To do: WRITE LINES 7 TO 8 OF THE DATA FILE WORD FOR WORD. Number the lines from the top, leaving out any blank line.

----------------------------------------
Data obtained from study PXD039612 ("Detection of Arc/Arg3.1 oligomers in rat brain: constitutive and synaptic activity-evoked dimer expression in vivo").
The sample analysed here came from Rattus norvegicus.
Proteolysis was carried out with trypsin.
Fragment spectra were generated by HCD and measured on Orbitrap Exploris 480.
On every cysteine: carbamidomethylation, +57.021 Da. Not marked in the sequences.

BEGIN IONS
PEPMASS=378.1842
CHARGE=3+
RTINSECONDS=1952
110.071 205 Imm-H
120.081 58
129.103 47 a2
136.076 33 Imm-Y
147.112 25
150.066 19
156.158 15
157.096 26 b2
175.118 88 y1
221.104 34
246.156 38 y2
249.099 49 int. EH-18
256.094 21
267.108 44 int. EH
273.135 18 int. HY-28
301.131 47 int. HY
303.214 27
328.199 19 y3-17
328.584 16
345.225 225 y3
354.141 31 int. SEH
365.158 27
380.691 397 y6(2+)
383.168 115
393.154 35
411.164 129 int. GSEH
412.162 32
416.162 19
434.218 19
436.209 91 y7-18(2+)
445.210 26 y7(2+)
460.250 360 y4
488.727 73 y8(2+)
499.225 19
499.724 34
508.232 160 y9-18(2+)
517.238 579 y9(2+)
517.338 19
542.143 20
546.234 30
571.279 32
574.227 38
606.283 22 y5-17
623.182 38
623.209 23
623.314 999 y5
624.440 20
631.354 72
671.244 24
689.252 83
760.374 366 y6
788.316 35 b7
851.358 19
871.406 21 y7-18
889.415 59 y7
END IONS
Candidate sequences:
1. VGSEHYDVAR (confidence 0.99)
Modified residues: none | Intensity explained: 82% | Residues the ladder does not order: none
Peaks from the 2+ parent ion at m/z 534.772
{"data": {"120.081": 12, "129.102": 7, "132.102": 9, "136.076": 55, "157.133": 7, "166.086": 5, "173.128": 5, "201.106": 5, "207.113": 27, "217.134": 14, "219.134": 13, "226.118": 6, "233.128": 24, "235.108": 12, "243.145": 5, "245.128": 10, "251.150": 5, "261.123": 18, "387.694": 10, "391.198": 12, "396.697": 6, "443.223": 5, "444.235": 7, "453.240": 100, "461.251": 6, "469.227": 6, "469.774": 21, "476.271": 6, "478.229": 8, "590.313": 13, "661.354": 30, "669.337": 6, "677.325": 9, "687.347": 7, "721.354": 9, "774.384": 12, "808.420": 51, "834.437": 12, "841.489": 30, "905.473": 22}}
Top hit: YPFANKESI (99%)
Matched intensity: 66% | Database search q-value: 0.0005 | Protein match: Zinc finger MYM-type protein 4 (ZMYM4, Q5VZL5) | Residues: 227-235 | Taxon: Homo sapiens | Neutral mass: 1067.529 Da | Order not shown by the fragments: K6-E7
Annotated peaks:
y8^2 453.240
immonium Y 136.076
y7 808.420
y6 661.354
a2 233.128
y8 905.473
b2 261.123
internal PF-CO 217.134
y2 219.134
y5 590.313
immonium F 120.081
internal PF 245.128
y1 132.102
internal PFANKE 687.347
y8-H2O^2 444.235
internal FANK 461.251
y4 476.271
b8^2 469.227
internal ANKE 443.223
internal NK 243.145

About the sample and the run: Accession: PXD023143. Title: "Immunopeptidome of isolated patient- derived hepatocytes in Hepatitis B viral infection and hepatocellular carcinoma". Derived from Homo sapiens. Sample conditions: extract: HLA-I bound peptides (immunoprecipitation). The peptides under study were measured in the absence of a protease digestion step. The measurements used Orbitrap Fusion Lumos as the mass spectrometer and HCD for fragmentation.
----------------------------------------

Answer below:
PEPMASS=378.1842
CHARGE=3+